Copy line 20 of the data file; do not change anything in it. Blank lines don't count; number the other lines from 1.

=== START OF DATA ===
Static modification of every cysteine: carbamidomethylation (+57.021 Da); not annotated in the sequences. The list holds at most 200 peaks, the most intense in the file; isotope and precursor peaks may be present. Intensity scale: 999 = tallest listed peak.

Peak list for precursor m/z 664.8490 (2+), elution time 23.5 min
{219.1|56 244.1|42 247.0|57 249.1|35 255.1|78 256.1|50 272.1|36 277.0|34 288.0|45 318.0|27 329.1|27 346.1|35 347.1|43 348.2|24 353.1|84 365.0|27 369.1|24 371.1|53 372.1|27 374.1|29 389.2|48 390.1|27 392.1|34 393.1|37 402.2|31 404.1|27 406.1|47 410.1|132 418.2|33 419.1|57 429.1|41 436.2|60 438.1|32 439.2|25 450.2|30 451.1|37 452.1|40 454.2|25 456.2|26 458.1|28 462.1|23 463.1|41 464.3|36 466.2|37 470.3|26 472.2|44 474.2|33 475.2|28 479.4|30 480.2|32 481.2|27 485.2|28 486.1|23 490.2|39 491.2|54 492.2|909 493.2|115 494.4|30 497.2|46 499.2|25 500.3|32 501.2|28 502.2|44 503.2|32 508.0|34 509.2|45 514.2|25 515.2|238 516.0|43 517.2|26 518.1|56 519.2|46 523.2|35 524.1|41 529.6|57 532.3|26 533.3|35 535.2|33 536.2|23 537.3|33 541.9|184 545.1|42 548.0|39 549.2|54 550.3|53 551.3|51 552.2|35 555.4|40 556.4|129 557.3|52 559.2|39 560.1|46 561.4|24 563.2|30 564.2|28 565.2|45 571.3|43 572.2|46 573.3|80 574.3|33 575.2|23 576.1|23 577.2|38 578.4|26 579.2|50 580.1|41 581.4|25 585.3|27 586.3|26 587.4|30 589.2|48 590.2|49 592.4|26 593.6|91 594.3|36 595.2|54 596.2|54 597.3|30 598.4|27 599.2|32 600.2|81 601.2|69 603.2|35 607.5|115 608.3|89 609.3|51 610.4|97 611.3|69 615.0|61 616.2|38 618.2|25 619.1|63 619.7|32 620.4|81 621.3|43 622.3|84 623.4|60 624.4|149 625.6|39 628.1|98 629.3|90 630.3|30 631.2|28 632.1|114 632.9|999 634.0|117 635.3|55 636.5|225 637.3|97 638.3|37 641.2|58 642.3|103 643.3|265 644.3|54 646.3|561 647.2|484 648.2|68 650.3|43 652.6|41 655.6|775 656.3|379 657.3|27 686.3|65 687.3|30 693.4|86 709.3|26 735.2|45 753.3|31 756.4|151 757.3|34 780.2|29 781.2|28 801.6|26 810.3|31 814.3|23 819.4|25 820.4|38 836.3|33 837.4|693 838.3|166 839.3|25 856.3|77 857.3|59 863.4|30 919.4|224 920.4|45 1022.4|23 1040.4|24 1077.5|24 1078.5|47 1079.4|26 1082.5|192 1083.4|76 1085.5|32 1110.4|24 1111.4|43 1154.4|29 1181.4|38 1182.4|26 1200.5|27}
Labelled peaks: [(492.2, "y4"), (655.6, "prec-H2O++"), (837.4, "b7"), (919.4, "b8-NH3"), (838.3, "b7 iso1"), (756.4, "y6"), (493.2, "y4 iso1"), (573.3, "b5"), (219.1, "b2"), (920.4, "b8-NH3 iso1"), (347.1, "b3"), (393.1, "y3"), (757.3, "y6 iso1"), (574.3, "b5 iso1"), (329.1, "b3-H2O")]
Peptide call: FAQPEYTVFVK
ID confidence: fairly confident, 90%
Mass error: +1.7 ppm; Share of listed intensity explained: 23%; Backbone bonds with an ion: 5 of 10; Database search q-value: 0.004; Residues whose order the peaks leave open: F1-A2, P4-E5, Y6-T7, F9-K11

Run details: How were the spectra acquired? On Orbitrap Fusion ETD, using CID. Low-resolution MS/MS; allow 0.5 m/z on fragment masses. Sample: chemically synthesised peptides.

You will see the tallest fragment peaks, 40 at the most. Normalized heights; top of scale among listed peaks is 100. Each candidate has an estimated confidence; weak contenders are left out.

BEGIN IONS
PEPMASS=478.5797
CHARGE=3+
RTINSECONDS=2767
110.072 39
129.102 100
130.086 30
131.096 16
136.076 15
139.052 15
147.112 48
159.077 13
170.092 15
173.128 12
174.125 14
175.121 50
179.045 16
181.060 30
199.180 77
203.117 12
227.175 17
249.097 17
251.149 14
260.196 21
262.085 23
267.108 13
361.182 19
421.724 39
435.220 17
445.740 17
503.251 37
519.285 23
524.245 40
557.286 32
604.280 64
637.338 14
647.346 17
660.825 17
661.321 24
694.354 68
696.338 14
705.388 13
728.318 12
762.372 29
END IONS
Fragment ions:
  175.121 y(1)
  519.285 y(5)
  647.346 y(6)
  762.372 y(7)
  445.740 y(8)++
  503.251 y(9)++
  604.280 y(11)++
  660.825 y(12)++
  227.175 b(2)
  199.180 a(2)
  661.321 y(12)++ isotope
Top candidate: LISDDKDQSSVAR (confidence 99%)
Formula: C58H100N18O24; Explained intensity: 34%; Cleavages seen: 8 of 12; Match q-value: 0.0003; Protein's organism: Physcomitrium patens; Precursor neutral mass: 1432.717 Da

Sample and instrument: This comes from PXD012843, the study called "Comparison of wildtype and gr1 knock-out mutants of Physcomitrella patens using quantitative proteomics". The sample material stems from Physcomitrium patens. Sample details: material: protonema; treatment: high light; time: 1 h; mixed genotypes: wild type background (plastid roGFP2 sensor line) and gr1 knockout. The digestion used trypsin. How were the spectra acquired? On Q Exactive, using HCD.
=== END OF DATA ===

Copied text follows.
147.112 48